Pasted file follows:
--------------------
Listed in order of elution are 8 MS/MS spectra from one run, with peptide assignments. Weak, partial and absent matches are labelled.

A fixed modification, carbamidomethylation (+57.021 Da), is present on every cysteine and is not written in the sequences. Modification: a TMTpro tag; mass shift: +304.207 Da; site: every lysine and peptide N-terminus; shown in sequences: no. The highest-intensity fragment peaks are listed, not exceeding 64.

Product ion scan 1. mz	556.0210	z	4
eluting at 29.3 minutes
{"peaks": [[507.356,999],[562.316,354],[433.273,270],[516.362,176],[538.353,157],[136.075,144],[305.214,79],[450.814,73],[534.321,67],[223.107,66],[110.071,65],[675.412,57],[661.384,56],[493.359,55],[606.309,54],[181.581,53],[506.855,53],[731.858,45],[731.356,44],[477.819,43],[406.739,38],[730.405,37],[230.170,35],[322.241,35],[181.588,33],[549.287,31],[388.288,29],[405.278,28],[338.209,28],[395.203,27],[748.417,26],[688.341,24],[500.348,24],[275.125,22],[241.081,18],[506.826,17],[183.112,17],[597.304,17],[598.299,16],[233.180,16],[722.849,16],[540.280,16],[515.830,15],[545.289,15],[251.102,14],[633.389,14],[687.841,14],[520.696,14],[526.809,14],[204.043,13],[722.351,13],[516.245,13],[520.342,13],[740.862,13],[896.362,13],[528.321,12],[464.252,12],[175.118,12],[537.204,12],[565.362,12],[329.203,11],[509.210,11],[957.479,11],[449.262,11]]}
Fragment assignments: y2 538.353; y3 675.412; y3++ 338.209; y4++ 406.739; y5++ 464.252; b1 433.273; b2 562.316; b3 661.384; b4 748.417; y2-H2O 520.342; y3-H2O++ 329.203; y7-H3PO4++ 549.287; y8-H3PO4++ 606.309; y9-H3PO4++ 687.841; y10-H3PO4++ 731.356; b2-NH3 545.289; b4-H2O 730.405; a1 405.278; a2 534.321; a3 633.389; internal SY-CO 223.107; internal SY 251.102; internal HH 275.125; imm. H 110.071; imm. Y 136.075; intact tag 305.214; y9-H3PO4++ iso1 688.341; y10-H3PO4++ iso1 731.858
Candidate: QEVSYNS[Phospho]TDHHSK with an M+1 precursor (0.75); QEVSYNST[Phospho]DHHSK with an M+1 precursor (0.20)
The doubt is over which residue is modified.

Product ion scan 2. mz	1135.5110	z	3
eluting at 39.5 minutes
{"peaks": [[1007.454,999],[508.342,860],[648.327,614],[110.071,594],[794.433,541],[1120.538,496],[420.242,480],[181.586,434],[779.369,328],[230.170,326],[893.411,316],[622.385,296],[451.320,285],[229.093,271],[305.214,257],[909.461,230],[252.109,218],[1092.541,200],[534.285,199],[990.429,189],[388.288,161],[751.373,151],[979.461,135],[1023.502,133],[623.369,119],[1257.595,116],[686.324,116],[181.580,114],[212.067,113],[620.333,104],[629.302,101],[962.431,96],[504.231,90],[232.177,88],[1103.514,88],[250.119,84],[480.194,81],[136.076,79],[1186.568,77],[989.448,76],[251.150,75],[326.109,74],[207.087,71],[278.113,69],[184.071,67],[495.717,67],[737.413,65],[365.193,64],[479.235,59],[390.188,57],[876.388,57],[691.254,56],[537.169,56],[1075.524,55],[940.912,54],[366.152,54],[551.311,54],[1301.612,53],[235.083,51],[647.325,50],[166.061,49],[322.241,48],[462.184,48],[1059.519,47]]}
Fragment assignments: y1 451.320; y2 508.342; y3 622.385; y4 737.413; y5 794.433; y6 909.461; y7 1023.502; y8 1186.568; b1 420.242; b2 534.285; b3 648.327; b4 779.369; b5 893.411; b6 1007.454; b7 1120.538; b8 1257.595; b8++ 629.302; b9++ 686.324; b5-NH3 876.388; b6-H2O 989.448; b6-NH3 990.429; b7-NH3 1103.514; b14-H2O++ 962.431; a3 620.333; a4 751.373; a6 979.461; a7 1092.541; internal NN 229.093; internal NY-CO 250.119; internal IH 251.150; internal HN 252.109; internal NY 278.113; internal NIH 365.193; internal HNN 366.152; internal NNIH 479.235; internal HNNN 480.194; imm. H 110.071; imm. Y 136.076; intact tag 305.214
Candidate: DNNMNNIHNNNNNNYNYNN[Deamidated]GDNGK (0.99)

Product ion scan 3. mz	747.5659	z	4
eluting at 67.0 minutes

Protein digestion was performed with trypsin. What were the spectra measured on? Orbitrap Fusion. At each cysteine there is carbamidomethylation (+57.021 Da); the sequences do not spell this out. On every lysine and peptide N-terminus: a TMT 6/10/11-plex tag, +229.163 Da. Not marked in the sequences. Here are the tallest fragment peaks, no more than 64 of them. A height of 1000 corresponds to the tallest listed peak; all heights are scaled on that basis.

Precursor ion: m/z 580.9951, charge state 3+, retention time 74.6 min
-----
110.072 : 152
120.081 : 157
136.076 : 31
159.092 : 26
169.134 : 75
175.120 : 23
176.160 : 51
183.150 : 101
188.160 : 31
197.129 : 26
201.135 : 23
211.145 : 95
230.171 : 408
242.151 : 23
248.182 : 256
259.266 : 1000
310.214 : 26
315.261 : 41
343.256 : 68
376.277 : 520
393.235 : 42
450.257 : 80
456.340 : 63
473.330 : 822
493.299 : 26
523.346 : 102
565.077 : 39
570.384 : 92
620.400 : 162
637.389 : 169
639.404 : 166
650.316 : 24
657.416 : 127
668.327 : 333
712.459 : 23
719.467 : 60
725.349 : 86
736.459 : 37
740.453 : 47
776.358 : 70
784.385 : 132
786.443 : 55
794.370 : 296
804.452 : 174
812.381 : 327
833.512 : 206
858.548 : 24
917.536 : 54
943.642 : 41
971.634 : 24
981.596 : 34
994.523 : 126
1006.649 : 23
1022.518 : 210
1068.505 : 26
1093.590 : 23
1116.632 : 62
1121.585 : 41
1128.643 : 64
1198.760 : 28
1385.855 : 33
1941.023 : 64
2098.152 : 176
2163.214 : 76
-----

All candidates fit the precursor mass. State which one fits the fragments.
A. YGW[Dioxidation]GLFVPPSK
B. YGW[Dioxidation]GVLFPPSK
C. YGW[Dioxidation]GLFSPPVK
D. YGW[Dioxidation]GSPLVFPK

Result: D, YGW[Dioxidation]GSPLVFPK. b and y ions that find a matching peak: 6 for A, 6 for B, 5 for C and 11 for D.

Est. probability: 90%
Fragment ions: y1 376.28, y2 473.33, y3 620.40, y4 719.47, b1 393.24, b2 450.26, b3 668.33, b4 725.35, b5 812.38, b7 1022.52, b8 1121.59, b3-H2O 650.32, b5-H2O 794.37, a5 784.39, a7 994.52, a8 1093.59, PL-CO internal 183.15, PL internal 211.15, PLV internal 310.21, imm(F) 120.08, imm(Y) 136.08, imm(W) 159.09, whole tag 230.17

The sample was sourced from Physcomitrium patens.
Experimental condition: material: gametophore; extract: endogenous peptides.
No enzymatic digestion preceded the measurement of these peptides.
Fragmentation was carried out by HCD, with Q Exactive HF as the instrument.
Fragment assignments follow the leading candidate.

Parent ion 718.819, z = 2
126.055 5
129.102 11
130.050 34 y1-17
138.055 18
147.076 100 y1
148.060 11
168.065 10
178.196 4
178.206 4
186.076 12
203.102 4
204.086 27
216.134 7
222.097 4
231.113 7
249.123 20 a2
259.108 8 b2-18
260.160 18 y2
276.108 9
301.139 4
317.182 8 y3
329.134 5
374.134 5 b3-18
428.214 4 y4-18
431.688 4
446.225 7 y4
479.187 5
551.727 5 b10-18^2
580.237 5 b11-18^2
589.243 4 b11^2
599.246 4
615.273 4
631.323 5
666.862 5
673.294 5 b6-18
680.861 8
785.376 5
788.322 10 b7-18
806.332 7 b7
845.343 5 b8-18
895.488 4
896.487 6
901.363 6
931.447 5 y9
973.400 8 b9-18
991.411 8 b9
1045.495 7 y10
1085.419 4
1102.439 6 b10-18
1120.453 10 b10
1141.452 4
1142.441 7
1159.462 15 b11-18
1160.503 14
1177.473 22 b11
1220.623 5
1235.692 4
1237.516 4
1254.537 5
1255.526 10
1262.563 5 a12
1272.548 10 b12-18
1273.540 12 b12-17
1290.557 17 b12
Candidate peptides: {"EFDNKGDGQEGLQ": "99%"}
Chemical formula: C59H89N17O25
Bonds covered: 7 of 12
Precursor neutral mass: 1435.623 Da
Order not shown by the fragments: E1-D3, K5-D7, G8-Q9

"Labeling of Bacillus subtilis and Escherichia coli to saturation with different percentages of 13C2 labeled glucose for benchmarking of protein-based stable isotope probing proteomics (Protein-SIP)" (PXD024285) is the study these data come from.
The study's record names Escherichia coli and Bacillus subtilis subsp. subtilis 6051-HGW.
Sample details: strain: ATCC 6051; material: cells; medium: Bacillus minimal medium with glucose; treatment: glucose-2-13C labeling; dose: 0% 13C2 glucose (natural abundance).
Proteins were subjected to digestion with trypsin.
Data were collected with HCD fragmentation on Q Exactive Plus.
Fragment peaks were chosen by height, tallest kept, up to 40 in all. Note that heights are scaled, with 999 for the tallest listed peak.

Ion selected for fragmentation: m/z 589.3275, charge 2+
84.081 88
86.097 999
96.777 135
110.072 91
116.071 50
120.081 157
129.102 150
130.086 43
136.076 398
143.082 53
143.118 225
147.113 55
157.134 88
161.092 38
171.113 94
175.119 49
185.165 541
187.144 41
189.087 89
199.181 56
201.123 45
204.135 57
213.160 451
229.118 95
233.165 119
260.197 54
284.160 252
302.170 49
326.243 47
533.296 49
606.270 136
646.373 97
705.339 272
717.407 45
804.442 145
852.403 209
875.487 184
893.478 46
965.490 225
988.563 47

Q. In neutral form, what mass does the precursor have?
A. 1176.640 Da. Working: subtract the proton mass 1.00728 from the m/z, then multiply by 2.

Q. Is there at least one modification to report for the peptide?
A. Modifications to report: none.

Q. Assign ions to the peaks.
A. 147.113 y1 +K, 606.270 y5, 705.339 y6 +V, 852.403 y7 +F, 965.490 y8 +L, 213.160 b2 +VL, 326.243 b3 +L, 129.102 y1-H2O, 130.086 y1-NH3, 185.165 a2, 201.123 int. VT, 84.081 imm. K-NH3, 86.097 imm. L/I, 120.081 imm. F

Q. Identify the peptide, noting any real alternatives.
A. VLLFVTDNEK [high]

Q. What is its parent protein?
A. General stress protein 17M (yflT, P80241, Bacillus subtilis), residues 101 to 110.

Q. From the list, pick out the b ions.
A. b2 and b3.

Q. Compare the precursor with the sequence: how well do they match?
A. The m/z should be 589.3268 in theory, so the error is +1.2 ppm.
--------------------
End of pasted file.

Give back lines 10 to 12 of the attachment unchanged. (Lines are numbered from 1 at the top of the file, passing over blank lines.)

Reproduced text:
eluting at 39.5 minutes
{"peaks": [[1007.454,999],[508.342,860],[648.327,614],[110.071,594],[794.433,541],[1120.538,496],[420.242,480],[181.586,434],[779.369,328],[230.170,326],[893.411,316],[622.385,296],[451.320,285],[229.093,271],[305.214,257],[909.461,230],[252.109,218],[1092.541,200],[534.285,199],[990.429,189],[388.288,161],[751.373,151],[979.461,135],[1023.502,133],[623.369,119],[1257.595,116],[686.324,116],[181.580,114],[212.067,113],[620.333,104],[629.302,101],[962.431,96],[504.231,90],[232.177,88],[1103.514,88],[250.119,84],[480.194,81],[136.076,79],[1186.568,77],[989.448,76],[251.150,75],[326.109,74],[207.087,71],[278.113,69],[184.071,67],[495.717,67],[737.413,65],[365.193,64],[479.235,59],[390.188,57],[876.388,57],[691.254,56],[537.169,56],[1075.524,55],[940.912,54],[366.152,54],[551.311,54],[1301.612,53],[235.083,51],[647.325,50],[166.061,49],[322.241,48],[462.184,48],[1059.519,47]]}
Fragment assignments: y1 451.320; y2 508.342; y3 622.385; y4 737.413; y5 794.433; y6 909.461; y7 1023.502; y8 1186.568; b1 420.242; b2 534.285; b3 648.327; b4 779.369; b5 893.411; b6 1007.454; b7 1120.538; b8 1257.595; b8++ 629.302; b9++ 686.324; b5-NH3 876.388; b6-H2O 989.448; b6-NH3 990.429; b7-NH3 1103.514; b14-H2O++ 962.431; a3 620.333; a4 751.373; a6 979.461; a7 1092.541; internal NN 229.093; internal NY-CO 250.119; internal IH 251.150; internal HN 252.109; internal NY 278.113; internal NIH 365.193; internal HNN 366.152; internal NNIH 479.235; internal HNNN 480.194; imm. H 110.071; imm. Y 136.076; intact tag 305.214